HUMMINGBIRDS ARE DESCRIBED by MARS educational co-ordinator Sandy Fairfield as 'one of nature’s most spectacular birds.'

HUMMINGBIRDS ARE DESCRIBED by MARS educational co-ordinator Sandy Fairfield as 'one of nature’s most spectacular birds.'

Hummingbirds, ‘remarkable little birds’

There are over 300 species of hummingbirds in the world and they are only found in the Western hemisphere.

I am always amazed by one of nature’s most spectacular birds; many hummingbirds are named after vibrant colors, amethyst, emerald, ruby and sapphire.

There are over 300 species of hummingbirds in the world and they are only found in the Western hemisphere. Hummingbirds are the tiniest birds in the world. The bee hummingbird is the smallest. Found in Cuba, it is only five centimetres in length.

Vancouver Island is visited by the rufous and Ana’s species. Both cover a territory from Mexico to Alaska, a distance of approximately 3,000 miles in one year.

These remarkable little birds are so unique with many facts and fictions that surround them. Iridescence on hummingbird feathers makes them sparkle in the sunlight, sunlight is reflected changing the color when viewed from a different angle, and if there is no sun they appear to be black.

Hummingbirds are often referred to as “living helicopters.” They have the ability to fly up, down, sideways and even upside down. Flexible shoulders allow the wings to rotate so they can hover in a stationary position.

Hummingbirds are also one of the world’s fastest fliers, reaching speeds of up to 60 miles per hour. As well as their speedy flying they are able to cover vast distances by storing extra fat to sustain them during the flight.

It was once thought they hitched a ride on migrating swans or geese but this is not the case.

For hummingbirds to sustain their energy level they are constantly feeding, it is estimated they consume fifty percent of their weight in sugar each day and nectar from flowers is one of their staple foods.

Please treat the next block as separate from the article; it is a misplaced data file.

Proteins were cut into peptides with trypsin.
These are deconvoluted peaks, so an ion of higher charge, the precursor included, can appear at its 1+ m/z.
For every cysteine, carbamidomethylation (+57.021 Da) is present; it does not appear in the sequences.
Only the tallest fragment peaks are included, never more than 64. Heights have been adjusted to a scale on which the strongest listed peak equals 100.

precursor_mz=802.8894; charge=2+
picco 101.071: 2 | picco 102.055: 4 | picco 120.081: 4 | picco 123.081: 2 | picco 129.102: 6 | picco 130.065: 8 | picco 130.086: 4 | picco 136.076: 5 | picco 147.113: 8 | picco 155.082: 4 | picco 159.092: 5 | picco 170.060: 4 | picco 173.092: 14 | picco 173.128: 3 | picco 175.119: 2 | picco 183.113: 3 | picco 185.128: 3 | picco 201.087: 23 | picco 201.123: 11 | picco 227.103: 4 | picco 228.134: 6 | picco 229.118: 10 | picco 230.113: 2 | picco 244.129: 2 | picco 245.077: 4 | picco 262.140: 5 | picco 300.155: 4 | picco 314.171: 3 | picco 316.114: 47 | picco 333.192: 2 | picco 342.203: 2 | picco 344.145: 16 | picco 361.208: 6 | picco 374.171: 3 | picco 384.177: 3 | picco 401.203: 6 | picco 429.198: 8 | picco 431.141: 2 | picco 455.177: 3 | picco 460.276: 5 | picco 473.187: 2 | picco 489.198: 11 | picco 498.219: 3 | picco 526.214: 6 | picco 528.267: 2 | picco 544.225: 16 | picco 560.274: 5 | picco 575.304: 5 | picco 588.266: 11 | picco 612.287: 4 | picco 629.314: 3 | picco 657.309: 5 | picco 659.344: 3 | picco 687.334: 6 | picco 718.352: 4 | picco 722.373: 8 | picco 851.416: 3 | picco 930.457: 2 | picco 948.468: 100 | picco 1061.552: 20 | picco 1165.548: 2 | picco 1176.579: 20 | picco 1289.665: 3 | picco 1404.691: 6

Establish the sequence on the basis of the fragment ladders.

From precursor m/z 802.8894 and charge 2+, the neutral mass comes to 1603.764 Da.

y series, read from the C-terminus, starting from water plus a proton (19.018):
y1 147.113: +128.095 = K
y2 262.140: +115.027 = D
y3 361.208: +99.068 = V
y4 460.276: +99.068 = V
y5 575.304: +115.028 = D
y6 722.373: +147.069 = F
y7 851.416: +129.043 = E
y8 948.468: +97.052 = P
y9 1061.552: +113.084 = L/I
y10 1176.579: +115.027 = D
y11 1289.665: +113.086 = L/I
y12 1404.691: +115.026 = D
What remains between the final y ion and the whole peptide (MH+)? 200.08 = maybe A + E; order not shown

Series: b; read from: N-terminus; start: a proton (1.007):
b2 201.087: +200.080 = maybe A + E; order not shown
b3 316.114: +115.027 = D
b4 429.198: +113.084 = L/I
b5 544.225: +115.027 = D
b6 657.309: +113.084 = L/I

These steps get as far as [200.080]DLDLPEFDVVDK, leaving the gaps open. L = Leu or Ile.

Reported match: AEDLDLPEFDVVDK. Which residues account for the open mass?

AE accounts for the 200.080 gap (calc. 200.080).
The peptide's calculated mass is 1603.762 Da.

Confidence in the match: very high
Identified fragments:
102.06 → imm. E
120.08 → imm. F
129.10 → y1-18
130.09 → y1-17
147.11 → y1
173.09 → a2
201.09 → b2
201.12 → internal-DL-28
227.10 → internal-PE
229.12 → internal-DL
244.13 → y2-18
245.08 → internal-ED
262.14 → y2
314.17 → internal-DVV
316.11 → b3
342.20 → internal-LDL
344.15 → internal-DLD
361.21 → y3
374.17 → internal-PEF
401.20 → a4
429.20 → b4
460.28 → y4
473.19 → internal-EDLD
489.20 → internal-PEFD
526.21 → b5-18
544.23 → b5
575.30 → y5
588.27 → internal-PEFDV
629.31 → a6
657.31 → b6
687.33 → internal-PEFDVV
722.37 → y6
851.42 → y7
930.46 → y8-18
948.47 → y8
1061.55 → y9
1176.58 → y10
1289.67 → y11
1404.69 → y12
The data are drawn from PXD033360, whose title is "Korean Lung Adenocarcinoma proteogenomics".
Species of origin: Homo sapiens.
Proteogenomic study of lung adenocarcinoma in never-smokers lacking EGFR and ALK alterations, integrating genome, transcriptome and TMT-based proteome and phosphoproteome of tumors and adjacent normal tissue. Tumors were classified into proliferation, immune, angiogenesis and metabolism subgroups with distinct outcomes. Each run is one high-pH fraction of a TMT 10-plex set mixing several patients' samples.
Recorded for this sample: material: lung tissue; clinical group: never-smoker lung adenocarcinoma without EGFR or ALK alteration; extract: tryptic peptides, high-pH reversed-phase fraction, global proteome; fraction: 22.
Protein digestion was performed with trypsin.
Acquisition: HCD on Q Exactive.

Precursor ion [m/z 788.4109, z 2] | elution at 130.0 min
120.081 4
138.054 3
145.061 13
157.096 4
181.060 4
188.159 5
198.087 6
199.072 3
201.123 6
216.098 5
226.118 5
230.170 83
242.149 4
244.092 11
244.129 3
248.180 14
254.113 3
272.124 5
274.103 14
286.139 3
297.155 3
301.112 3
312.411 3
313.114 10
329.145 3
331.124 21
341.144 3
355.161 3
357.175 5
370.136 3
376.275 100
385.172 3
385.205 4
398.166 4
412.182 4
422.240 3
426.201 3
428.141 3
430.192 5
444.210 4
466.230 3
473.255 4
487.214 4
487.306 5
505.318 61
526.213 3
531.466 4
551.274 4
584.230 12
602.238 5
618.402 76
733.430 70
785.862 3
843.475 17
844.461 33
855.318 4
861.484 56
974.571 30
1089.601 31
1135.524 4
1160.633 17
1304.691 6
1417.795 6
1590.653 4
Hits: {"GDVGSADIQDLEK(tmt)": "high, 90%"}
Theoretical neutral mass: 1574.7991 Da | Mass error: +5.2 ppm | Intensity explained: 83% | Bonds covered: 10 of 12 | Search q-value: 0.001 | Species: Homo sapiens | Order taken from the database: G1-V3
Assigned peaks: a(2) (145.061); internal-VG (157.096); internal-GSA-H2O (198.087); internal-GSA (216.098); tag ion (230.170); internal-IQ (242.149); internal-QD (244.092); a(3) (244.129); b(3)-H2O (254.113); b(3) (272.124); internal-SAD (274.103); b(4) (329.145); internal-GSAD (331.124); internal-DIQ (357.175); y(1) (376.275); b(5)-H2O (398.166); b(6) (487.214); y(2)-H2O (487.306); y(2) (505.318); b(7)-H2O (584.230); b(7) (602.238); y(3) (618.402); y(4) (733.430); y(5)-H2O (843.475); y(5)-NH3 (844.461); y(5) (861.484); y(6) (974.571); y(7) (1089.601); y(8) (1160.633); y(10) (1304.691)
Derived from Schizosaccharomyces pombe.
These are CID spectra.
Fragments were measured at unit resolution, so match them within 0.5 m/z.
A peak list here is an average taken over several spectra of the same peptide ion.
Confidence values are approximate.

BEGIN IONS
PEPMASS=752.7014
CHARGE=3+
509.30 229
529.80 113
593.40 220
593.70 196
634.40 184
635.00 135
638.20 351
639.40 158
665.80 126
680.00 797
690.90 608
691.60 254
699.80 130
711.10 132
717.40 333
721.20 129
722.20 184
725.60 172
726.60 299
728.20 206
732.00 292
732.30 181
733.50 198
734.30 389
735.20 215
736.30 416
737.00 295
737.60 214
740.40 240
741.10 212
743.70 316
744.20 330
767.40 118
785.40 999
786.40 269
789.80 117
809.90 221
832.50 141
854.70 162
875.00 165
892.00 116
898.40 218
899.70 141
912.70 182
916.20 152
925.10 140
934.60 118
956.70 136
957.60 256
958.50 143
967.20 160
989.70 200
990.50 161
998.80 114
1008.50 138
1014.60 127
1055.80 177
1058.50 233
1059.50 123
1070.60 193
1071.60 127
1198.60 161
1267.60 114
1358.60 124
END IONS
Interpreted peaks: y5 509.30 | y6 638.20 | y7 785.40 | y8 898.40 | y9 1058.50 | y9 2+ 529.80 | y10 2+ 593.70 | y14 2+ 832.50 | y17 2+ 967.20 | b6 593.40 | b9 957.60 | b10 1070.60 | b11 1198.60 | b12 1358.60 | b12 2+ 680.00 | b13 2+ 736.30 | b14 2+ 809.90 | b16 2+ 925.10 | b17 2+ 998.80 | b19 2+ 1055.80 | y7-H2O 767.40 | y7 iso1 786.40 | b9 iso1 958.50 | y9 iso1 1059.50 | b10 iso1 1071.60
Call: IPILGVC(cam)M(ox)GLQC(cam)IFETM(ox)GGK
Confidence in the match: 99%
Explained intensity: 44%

These birds also need to eat small insects and spiders to provide them with protein and minerals. It was also believed that these birds only like red flowers but in fact they will dine on a variety of colors although red does seem to be the most attractive to them.

Many flowers that attract hummingbirds have special adaptations; the most attractive flowers are those with a tubular blossom that the hummingbirds can insert their beaks or tongues into. The bird is able to dine on the sweet nectar and in return the bird collects pollen on its feathers which it carries to the next blossom, providing pollination.

Night time provides much-needed rest for these tiny creatures; another fascinating adaptation for these birds is their ability to go into a state of torpor.

By lowering their body temperature and heart rate they are able to conserve energy, which sometimes makes them appear to have died. If you find a hummingbird on the ground that looks like this hold it for a few minutes to warm it up and often it will fly away. There has been a noticeable change in the habits of our local hummingbirds.

Ana’s were seen locally in the summer months but would migrate south for the winter. With so many people now feeding hummingbirds many Ana’s, like the rufous, are remaining year-round sustained by year-round feeders.

It is fun to watch the antics that go on around the feeders as the birds establish their territory, males become very aggressive and we have rescued birds that have been impaled on another’s beak whilst protecting their mate or feeder.

Aerial mating displays are also fascinating to watch as the males complete aerial acrobatics that remind you of the Snow bird fighter pilots. Swooping and diving at great speeds, the birds make a variety of clicking or buzzing sounds at the top and bottom of the maneuver.

Hummingbird nests are also a feat of engineering building a diminutive nest out of lichens and moss which is held together by wrapping the outside with spiders webs; the webs provide elasticity for the nest and allows it to expand to accommodate the babies as they grow.

MARS rescued an Ana’s hummingbird last week that appeared to have hit a window.

It is very difficult to care for these birds in captivity as their feeding habits are hard to replicate. It is safer for the birds to hang a feeder in the trees or next to bushes that provide protection from predators; this also prevents the bird hitting the window mistaking the reflection of trees as being the escape route.

Feeders need to be cleaned regularly and please do not use nectar with red food dye, feeders need to be changed more often in hot weather as fungus, mould and bacteria can build up in a hurry, which are harmful to the birds.

To attract hummingbirds and butterflies, speak to your local garden center, these birds can provide hours of enjoyment. To report orphaned or injured wildlife or to seek advice before intervening with wildlife, please call 1-800-304-9968.

For other information, please call 250-337-2021, or visit www.wingtips.org.

Sandy Fairfield is the educational co-ordinator for the Mountainaire Avian Rescue Society (MARS). The MARS column appears every second Thursday.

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